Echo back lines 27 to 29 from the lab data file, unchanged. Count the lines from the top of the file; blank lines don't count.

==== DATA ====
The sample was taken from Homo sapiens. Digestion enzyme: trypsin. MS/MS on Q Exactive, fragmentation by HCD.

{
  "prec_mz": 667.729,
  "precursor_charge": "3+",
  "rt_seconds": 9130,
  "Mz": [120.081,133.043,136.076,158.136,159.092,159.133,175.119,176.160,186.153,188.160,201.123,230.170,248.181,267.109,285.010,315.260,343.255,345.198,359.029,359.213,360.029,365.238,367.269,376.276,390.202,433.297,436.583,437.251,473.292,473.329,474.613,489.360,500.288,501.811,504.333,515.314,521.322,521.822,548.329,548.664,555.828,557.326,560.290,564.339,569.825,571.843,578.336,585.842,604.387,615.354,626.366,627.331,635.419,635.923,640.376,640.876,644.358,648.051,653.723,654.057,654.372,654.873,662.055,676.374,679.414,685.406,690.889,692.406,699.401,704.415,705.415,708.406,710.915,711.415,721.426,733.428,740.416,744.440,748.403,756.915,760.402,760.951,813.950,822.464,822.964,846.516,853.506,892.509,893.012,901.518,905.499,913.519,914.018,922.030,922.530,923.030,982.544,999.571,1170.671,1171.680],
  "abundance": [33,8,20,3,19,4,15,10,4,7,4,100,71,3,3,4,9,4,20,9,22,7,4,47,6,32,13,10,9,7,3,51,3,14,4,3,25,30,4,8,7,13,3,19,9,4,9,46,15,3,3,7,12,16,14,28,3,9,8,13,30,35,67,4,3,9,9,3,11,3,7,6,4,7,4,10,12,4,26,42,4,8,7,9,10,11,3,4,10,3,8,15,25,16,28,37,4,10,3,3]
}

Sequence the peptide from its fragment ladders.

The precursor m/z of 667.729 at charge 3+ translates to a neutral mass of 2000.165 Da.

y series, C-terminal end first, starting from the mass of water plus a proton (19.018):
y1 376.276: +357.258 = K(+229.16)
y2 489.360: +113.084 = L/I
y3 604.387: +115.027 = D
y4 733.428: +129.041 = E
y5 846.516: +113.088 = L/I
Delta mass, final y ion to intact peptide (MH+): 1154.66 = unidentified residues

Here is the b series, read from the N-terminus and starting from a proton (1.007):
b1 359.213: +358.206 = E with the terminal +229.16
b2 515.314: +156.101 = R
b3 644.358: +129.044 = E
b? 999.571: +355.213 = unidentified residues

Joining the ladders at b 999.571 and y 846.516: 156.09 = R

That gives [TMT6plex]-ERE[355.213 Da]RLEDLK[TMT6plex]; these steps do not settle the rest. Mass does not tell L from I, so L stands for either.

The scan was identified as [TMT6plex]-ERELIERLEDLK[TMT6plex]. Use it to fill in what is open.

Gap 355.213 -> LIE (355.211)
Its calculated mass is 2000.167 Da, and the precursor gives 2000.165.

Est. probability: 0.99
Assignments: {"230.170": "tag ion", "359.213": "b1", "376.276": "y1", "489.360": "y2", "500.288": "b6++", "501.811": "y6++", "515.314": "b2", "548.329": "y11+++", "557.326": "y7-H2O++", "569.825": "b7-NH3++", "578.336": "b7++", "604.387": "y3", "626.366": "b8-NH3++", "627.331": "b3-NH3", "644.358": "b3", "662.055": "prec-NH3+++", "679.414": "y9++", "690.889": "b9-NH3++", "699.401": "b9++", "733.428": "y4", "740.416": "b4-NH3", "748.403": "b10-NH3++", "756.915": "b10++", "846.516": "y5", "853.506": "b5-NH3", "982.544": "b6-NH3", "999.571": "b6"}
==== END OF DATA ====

Its calculated mass is 2000.167 Da, and the precursor gives 2000.165.

Est. probability: 0.99
Assignments: {"230.170": "tag ion", "359.213": "b1", "376.276": "y1", "489.360": "y2", "500.288": "b6++", "501.811": "y6++", "515.314": "b2", "548.329": "y11+++", "557.326": "y7-H2O++", "569.825": "b7-NH3++", "578.336": "b7++", "604.387": "y3", "626.366": "b8-NH3++", "627.331": "b3-NH3", "644.358": "b3", "662.055": "prec-NH3+++", "679.414": "y9++", "690.889": "b9-NH3++", "699.401": "b9++", "733.428": "y4", "740.416": "b4-NH3", "748.403": "b10-NH3++", "756.915": "b10++", "846.516": "y5", "853.506": "b5-NH3", "982.544": "b6-NH3", "999.571": "b6"}